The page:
Maria Butina is set to give lectures about cybersecurity at her alma matter in Russia following her release last month from a U.S. federal prison, the university announced Friday.
Butina, 30, a gun-rights activist who recently finished serving a prison sentence for conspiring to act as an unregistered foreign agent, has agreed to lecture at Altai State University in southern Siberia, the university said in a news release.
A defense attorney who represented Butina in the case did not immediately return a message inquiring further about the role.
Butina studied subjects including cybersecurity while enrolled as a graduate student at American University in D.C. prior to being arrested in July 2018 and charged with acting as an unregistered agent of the Russian government. She pleaded guilty in December to a single count related count of conspiracy and served most of an 18-month prison sentence before being released last month and promptly deported.
In a statement published in Russia, Butina recalled studying cybersecurity in the U.S. and said that her program “was not aimed at writing any codes, at digital issues, but rather focused on training political scientists, managers who can make decisions in case a crisis arises.”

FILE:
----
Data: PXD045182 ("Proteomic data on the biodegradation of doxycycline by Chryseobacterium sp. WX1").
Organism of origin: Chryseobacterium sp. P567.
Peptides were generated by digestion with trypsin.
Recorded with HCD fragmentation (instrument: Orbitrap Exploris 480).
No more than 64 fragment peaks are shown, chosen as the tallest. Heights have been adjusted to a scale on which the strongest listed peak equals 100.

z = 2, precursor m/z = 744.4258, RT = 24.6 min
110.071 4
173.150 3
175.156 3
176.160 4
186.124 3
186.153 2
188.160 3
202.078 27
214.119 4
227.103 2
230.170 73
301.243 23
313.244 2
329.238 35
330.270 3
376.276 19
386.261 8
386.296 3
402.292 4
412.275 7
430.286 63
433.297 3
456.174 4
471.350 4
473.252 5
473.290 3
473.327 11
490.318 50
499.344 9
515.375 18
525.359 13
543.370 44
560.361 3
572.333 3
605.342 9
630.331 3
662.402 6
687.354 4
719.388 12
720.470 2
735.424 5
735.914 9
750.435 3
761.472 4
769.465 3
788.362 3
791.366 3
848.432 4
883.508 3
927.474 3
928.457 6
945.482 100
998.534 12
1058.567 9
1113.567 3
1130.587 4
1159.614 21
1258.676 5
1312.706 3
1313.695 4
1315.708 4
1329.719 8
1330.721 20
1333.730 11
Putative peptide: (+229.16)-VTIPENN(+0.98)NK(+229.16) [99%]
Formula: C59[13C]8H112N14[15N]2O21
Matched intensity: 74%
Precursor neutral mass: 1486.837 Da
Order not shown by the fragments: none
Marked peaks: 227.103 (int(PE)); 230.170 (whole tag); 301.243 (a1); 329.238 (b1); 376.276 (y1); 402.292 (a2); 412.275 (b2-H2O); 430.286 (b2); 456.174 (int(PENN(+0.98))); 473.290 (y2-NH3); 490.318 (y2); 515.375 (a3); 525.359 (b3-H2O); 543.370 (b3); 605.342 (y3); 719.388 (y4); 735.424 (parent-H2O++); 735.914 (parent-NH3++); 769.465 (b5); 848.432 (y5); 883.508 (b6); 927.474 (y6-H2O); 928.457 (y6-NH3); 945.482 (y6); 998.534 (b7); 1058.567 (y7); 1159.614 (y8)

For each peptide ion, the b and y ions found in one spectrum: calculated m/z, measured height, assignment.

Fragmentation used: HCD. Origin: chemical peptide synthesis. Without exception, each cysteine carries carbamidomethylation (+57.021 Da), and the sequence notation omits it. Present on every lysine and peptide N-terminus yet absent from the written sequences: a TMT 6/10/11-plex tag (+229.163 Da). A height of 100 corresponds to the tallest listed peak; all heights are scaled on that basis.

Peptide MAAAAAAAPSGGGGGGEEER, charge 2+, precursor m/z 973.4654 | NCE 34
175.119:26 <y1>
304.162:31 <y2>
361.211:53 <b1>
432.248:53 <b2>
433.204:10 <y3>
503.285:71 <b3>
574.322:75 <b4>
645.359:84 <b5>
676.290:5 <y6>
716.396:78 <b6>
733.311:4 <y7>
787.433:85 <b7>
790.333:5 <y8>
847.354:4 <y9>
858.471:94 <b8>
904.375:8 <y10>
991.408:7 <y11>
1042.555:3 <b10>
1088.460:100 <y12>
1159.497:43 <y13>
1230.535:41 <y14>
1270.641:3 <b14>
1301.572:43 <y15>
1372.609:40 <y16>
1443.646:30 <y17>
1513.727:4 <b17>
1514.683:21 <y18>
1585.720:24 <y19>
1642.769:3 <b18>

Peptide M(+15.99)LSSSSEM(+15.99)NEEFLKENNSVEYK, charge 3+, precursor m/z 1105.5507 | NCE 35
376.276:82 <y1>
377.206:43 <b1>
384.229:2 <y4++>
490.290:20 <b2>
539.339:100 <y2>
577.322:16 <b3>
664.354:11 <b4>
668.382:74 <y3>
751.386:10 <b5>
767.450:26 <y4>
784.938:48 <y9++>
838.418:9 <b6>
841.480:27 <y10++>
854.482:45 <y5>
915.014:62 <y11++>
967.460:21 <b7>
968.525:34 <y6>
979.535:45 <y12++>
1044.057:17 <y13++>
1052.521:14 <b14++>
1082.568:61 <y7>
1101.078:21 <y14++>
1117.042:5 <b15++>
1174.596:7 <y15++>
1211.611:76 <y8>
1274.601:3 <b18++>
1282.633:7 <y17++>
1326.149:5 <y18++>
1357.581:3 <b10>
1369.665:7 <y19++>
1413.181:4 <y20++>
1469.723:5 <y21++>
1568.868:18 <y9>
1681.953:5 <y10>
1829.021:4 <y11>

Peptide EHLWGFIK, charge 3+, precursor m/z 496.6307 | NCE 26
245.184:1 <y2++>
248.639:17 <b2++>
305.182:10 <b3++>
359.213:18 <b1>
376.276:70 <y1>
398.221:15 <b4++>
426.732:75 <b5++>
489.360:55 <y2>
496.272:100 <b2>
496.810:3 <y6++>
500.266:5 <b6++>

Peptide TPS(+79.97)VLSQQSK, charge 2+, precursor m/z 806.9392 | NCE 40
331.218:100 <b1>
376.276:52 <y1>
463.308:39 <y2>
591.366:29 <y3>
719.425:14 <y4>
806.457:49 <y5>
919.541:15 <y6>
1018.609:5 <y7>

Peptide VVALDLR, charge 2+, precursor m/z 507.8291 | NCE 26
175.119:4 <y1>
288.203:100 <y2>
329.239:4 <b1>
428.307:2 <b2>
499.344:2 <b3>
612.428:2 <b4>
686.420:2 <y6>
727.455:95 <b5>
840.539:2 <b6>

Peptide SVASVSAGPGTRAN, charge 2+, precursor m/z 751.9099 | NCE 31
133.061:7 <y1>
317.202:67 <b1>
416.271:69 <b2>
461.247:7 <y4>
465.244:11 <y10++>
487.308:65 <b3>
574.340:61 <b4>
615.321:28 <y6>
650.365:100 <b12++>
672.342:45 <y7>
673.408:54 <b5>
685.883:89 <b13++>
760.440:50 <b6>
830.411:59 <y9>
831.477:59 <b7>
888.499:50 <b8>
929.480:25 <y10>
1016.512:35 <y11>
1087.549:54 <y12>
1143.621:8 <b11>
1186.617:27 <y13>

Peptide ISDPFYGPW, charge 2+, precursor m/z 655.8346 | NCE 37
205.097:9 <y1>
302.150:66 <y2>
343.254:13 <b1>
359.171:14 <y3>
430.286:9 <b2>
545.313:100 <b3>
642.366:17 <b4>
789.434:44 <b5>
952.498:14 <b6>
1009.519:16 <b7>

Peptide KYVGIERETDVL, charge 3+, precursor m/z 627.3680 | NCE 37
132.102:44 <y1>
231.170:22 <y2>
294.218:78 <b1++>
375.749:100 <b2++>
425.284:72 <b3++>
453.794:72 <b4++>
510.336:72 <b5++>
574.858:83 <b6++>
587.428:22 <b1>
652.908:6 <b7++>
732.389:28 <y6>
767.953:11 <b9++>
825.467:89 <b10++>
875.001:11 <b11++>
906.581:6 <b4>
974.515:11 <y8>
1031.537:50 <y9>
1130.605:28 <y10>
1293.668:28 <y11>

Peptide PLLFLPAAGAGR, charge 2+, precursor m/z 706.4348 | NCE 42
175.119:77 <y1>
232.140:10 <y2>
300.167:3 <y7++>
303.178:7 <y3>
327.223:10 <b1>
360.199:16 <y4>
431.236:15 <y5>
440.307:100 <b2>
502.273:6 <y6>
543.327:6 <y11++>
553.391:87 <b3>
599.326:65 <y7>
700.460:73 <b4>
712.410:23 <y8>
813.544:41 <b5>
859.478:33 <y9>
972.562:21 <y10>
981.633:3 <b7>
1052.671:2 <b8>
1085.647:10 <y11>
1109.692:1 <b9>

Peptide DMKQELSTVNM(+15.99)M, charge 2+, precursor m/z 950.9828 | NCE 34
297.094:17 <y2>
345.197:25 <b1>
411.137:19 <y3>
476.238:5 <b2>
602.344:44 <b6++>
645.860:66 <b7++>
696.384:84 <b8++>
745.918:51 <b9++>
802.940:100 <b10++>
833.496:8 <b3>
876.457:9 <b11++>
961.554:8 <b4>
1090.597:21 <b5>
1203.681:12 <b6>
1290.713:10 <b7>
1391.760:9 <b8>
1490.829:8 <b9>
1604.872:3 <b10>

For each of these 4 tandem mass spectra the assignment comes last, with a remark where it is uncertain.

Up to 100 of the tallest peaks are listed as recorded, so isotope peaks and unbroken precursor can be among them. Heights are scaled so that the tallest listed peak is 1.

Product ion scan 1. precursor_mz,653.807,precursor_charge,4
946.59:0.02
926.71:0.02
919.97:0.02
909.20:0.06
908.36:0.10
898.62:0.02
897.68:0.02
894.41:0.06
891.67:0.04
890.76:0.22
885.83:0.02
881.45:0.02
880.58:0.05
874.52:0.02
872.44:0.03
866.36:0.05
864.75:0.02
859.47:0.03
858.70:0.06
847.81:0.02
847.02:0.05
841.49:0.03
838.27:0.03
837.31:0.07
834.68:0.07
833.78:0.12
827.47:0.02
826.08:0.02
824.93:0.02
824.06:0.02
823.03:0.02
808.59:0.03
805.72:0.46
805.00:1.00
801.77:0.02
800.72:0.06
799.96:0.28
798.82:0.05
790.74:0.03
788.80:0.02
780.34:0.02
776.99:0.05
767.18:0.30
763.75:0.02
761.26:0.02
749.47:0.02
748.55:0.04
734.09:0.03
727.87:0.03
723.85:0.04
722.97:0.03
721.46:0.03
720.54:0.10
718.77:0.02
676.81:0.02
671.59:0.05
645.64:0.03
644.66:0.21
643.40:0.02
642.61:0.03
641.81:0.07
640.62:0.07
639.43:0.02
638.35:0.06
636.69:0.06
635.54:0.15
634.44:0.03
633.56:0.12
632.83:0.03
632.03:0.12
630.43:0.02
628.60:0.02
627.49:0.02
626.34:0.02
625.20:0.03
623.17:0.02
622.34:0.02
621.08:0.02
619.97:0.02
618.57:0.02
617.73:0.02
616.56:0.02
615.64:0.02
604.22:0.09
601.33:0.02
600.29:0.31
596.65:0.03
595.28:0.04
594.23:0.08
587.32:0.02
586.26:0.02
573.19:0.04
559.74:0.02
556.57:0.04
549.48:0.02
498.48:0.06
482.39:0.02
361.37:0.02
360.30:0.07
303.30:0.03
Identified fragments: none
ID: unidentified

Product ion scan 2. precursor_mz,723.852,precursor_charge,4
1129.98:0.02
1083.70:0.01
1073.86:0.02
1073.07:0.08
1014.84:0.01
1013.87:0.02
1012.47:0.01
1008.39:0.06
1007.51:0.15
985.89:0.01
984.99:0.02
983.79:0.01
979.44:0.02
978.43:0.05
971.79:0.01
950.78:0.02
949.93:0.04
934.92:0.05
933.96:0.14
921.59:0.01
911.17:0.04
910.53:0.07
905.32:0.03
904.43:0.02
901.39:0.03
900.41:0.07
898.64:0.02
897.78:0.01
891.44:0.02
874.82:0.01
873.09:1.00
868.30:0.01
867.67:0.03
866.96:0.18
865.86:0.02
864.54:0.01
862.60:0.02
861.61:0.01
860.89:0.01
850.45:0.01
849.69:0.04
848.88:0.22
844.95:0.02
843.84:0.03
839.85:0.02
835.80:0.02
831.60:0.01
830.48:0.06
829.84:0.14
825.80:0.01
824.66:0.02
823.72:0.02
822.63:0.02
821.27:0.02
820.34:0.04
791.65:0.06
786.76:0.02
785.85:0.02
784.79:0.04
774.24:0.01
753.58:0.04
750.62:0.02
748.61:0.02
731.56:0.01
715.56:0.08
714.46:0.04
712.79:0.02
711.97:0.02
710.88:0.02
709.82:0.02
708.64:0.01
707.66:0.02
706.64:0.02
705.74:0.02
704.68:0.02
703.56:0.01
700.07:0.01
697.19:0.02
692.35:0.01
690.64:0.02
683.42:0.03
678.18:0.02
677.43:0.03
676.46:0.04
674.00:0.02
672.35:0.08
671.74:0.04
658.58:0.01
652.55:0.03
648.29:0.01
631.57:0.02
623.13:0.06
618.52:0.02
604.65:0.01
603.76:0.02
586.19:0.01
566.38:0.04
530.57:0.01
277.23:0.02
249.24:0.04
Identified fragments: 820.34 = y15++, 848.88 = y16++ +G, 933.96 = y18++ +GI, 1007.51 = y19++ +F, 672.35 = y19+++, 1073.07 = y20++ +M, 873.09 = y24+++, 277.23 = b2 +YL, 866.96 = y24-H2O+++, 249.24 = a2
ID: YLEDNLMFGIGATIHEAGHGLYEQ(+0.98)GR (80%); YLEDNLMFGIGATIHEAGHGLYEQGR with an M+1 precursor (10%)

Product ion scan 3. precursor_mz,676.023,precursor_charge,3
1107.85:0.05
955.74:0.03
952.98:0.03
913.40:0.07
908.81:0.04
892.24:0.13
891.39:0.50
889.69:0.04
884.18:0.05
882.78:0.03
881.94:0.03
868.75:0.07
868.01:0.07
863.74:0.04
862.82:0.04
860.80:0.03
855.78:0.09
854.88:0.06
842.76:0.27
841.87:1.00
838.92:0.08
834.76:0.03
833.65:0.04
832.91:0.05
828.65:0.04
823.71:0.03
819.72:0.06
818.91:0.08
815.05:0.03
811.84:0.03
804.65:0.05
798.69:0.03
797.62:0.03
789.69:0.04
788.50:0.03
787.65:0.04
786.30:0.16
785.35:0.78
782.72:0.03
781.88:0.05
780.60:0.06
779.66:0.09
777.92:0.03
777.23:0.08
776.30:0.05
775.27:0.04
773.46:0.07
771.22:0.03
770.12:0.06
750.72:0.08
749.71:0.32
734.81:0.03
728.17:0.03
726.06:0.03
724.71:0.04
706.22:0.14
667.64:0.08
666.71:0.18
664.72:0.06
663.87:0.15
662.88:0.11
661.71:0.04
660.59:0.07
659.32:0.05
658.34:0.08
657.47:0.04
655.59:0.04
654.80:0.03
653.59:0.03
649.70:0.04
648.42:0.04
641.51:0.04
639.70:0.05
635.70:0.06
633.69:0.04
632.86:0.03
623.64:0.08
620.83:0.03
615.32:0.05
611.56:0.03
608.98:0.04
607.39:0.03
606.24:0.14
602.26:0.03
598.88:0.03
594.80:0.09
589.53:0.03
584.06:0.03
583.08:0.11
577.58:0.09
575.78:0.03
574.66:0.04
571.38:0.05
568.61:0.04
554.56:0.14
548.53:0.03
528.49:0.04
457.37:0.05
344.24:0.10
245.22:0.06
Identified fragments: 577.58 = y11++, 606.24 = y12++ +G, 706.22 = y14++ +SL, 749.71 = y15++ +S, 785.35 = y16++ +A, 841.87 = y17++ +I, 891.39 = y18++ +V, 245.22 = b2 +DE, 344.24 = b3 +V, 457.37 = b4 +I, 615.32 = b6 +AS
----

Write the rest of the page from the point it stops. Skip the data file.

“If such a program appears on the basis of undergraduate or graduate programs at Altai State University, then I am ready to take part in it,” Butina added.
Sergey Nikolaevich Bocharov, Altai State’s rector, said in a news release that Butina has “kindly agreed” to give several lectures to students about cybersecurity.
Located in the city of Barnaul, Butina’s hometown, Altai State University is much closer to Mongolia than Moscow. Butina graduated from the school with honors in the field of political science before attending graduate school, she said in the statement.
The Department of Justice accused Butina of infiltrating groups including the National Rifle Association to covertly advance Russian interests. She has denied acting on behalf of Moscow.
Copyright © 2019 The Washington Times, LLC.